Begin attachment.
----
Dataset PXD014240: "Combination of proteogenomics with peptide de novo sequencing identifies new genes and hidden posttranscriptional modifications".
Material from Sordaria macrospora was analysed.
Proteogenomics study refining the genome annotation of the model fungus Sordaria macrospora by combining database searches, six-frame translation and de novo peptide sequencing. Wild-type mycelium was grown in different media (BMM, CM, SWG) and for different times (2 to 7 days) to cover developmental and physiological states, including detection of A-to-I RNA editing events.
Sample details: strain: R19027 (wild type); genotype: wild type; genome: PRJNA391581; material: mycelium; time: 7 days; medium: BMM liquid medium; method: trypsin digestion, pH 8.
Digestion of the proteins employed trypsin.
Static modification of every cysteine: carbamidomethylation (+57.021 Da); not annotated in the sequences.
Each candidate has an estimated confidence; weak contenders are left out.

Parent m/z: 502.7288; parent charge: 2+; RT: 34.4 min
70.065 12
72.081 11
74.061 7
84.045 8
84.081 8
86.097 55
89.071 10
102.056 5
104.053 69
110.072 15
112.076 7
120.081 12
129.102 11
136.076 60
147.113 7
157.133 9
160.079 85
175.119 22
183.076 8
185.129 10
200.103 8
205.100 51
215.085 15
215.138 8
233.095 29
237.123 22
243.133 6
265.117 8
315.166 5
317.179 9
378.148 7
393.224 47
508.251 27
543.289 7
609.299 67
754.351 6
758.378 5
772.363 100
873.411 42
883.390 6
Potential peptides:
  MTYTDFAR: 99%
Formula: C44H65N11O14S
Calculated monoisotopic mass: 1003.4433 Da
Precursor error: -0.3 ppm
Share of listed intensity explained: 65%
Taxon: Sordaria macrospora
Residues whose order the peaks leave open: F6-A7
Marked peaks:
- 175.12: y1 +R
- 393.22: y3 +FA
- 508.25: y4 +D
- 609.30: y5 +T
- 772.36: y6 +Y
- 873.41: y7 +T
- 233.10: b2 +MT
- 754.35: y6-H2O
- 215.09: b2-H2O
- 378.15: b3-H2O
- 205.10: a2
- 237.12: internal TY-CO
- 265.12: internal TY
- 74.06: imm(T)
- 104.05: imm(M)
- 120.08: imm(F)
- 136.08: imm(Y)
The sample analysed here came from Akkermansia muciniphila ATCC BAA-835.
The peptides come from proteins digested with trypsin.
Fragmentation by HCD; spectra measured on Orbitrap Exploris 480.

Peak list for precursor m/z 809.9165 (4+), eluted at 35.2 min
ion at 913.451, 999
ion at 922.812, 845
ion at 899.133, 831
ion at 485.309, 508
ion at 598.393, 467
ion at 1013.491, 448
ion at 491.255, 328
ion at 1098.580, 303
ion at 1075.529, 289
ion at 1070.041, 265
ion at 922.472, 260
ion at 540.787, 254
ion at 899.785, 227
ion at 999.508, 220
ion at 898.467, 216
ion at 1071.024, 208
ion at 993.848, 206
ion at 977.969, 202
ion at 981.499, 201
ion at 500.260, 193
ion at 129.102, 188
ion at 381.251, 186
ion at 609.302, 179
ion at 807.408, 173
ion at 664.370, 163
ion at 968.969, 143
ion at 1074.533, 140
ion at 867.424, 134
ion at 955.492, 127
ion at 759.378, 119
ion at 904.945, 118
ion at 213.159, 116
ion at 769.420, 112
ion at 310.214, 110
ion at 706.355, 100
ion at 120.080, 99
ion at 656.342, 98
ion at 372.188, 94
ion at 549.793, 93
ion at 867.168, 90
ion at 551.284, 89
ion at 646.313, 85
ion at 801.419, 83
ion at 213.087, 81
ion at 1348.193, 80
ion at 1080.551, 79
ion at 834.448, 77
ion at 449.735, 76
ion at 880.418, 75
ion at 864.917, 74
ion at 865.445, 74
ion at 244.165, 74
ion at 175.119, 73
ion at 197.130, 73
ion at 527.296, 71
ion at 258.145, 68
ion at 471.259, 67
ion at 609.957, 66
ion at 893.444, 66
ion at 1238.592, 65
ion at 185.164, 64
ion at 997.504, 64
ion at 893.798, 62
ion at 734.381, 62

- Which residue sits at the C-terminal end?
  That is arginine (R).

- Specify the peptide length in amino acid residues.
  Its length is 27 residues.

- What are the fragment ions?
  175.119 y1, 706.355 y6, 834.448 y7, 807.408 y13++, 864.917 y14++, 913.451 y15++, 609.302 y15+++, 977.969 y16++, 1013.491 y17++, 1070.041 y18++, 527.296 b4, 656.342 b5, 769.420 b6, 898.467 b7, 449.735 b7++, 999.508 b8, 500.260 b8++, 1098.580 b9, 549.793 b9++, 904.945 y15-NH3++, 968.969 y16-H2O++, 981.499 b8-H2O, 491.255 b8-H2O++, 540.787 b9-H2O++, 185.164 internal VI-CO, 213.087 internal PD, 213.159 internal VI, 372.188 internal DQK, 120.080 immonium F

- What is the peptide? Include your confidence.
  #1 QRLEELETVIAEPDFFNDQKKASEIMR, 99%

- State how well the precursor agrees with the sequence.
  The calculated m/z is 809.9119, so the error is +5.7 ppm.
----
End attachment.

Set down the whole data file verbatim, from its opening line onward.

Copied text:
Dataset PXD014240: "Combination of proteogenomics with peptide de novo sequencing identifies new genes and hidden posttranscriptional modifications".
Material from Sordaria macrospora was analysed.
Proteogenomics study refining the genome annotation of the model fungus Sordaria macrospora by combining database searches, six-frame translation and de novo peptide sequencing. Wild-type mycelium was grown in different media (BMM, CM, SWG) and for different times (2 to 7 days) to cover developmental and physiological states, including detection of A-to-I RNA editing events.
Sample details: strain: R19027 (wild type); genotype: wild type; genome: PRJNA391581; material: mycelium; time: 7 days; medium: BMM liquid medium; method: trypsin digestion, pH 8.
Digestion of the proteins employed trypsin.
Static modification of every cysteine: carbamidomethylation (+57.021 Da); not annotated in the sequences.
Each candidate has an estimated confidence; weak contenders are left out.

Parent m/z: 502.7288; parent charge: 2+; RT: 34.4 min
70.065 12
72.081 11
74.061 7
84.045 8
84.081 8
86.097 55
89.071 10
102.056 5
104.053 69
110.072 15
112.076 7
120.081 12
129.102 11
136.076 60
147.113 7
157.133 9
160.079 85
175.119 22
183.076 8
185.129 10
200.103 8
205.100 51
215.085 15
215.138 8
233.095 29
237.123 22
243.133 6
265.117 8
315.166 5
317.179 9
378.148 7
393.224 47
508.251 27
543.289 7
609.299 67
754.351 6
758.378 5
772.363 100
873.411 42
883.390 6
Potential peptides:
  MTYTDFAR: 99%
Formula: C44H65N11O14S
Calculated monoisotopic mass: 1003.4433 Da
Precursor error: -0.3 ppm
Share of listed intensity explained: 65%
Taxon: Sordaria macrospora
Residues whose order the peaks leave open: F6-A7
Marked peaks:
- 175.12: y1 +R
- 393.22: y3 +FA
- 508.25: y4 +D
- 609.30: y5 +T
- 772.36: y6 +Y
- 873.41: y7 +T
- 233.10: b2 +MT
- 754.35: y6-H2O
- 215.09: b2-H2O
- 378.15: b3-H2O
- 205.10: a2
- 237.12: internal TY-CO
- 265.12: internal TY
- 74.06: imm(T)
- 104.05: imm(M)
- 120.08: imm(F)
- 136.08: imm(Y)
The sample analysed here came from Akkermansia muciniphila ATCC BAA-835.
The peptides come from proteins digested with trypsin.
Fragmentation by HCD; spectra measured on Orbitrap Exploris 480.

Peak list for precursor m/z 809.9165 (4+), eluted at 35.2 min
ion at 913.451, 999
ion at 922.812, 845
ion at 899.133, 831
ion at 485.309, 508
ion at 598.393, 467
ion at 1013.491, 448
ion at 491.255, 328
ion at 1098.580, 303
ion at 1075.529, 289
ion at 1070.041, 265
ion at 922.472, 260
ion at 540.787, 254
ion at 899.785, 227
ion at 999.508, 220
ion at 898.467, 216
ion at 1071.024, 208
ion at 993.848, 206
ion at 977.969, 202
ion at 981.499, 201
ion at 500.260, 193
ion at 129.102, 188
ion at 381.251, 186
ion at 609.302, 179
ion at 807.408, 173
ion at 664.370, 163
ion at 968.969, 143
ion at 1074.533, 140
ion at 867.424, 134
ion at 955.492, 127
ion at 759.378, 119
ion at 904.945, 118
ion at 213.159, 116
ion at 769.420, 112
ion at 310.214, 110
ion at 706.355, 100
ion at 120.080, 99
ion at 656.342, 98
ion at 372.188, 94
ion at 549.793, 93
ion at 867.168, 90
ion at 551.284, 89
ion at 646.313, 85
ion at 801.419, 83
ion at 213.087, 81
ion at 1348.193, 80
ion at 1080.551, 79
ion at 834.448, 77
ion at 449.735, 76
ion at 880.418, 75
ion at 864.917, 74
ion at 865.445, 74
ion at 244.165, 74
ion at 175.119, 73
ion at 197.130, 73
ion at 527.296, 71
ion at 258.145, 68
ion at 471.259, 67
ion at 609.957, 66
ion at 893.444, 66
ion at 1238.592, 65
ion at 185.164, 64
ion at 997.504, 64
ion at 893.798, 62
ion at 734.381, 62

- Which residue sits at the C-terminal end?
  That is arginine (R).

- Specify the peptide length in amino acid residues.
  Its length is 27 residues.

- What are the fragment ions?
  175.119 y1, 706.355 y6, 834.448 y7, 807.408 y13++, 864.917 y14++, 913.451 y15++, 609.302 y15+++, 977.969 y16++, 1013.491 y17++, 1070.041 y18++, 527.296 b4, 656.342 b5, 769.420 b6, 898.467 b7, 449.735 b7++, 999.508 b8, 500.260 b8++, 1098.580 b9, 549.793 b9++, 904.945 y15-NH3++, 968.969 y16-H2O++, 981.499 b8-H2O, 491.255 b8-H2O++, 540.787 b9-H2O++, 185.164 internal VI-CO, 213.087 internal PD, 213.159 internal VI, 372.188 internal DQK, 120.080 immonium F

- What is the peptide? Include your confidence.
  #1 QRLEELETVIAEPDFFNDQKKASEIMR, 99%

- State how well the precursor agrees with the sequence.
  The calculated m/z is 809.9119, so the error is +5.7 ppm.